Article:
WARNING: Angry post ahead.
This was my acupuncturist’s advice. “You should not talk to people about your loss. They won’t understand and will only make you feel worse. I would not even talk to Mr. Husband if I were you because men will never understand.”
I poo-pooed this advice away. Of course I’ll talk to my husband about this! It is his loss, too. It is our job to be there for one another, right?
I’m starting to think I was wrong.
Four weeks ago I would spend my evenings blissfully reading about the growth of Pip, reading reviews on cribs and all-terrain strollers, brainstorming names and making a list of things to sell in order to make room for our new family member. Now my evenings are spent reading blogs of women who have gone on to have successful pregnancies, researching Trisomy 15, reading about how to lose weight after a miscarriage, reading about how to move on. I cry to Mr. Husband about my worries and fears and I urge him to agree to genetic testing. He refuses and says to just relax.
Before he was kind, compassionate and patient. Now he is annoyed. He snaps that this will work and that we have nothing to worry about. He hisses that everything has gone perfectly so far. I stare at him opened mouthed – no, actually we have fell into the shitty statistic every, single, time. Let me rehash:
- I was and am the woman who does not ovulate
- I was the woman who had an EXTREMELY rare reaction to Clomid
- I was the woman who hyper stimulated
- I was the woman who failed to respond to her next round of stimulation
- I was the woman whose estrogen failed to rise during IVF
- I was the woman who produced 27 eggs but only had 6 embryos to freeze
- I was the woman who bled during her pregnancy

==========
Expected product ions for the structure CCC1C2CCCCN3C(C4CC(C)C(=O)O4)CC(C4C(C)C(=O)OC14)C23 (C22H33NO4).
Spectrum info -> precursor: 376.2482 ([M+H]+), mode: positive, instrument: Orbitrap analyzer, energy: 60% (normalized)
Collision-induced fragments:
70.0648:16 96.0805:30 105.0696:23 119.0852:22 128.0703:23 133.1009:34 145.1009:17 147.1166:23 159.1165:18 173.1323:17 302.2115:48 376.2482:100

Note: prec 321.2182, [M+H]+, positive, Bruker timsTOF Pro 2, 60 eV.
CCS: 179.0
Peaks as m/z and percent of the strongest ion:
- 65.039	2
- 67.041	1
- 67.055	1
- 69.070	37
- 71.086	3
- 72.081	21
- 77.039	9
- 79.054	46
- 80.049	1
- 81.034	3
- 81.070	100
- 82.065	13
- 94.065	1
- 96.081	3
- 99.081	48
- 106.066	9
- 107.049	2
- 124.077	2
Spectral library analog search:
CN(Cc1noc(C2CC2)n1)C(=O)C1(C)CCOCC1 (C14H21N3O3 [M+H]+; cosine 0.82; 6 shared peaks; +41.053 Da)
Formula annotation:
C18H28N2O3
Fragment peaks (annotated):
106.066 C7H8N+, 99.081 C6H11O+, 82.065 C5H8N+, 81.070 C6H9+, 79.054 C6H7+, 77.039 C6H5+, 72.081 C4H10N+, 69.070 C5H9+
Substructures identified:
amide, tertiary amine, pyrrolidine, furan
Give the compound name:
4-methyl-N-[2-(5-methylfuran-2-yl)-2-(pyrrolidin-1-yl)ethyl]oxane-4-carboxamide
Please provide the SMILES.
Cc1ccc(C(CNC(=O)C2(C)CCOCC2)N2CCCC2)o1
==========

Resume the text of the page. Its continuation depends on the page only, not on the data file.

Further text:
- I was the woman who lost her baby
- I was the woman whose “products of conception” had the rare Trisomy
I see very little about this list that is “perfect” and I see every reason to be genuinely concerned about repeat loss. Telling me to “relax” and that “everything will be ok” is not what I need to hear. Sitting back and being apathetic about testing is not what I need to do. I need more answers.
This miscarriage has not had the effect on him that it has on me. He was out-of-town when I got that first positive test. He was gone for my beta. He was out-of-town for my three brief weeks as “pregnant.” He was gone for that fucking ultrasound where I saw my dead baby. He did not feel the changes in his body, nor did he feel when the pregnancy stopped. I knew when Pip died. He does not wake up every morning and see a soft, pudgy person with tiny deflated breasts. He does not huff and puff on his bicycle because he has been away from it for so many months. He does not have time ticking away as the dreaded “advanced maternal age” creeps closer.
I have tried to talk to friends about this. They say they are sorry and to hang in there, it will work. Some question my desire to have children at all, pointing out how hard their life as a mother is. Some have the nerve to tell me this is “God’s plan.” Some insist that now that I have had a loss I will suddenly ovulate normally and conceive without help. I want so badly to hiss, “fuck your God’s plan,” I want to scream at the mothers who dare to complain about their children and I want to laugh hysterically at the women who suggest that it will “happen on its own.”
I used to read posts much like this one from women grieving loss and think to myself, “Surely it is not that bad. Be tough! Solider on!” Now I feel like a horrible, rotten person for thinking that – this is the most isolating thing a woman can go through and some days, being tough is not an option. I am sure I have left overly optimistic comments on other’s posts and I’m absolutely certain my good intentions brought more tears and heartache. To all of you I have unintentionally hurt, I am so sorry. I had no idea.
If I could be so stupid, so naive to the pain these woman were feeling, of course my friends with children, my friends with faith, my friends without loss won’t understand. Of course my husband, who was not even present for my brief pregnancy, would be less than supportive. Today I understand what my acupuncturist meant. It was a lonely journey to get here, and will be a lonely journey to recover.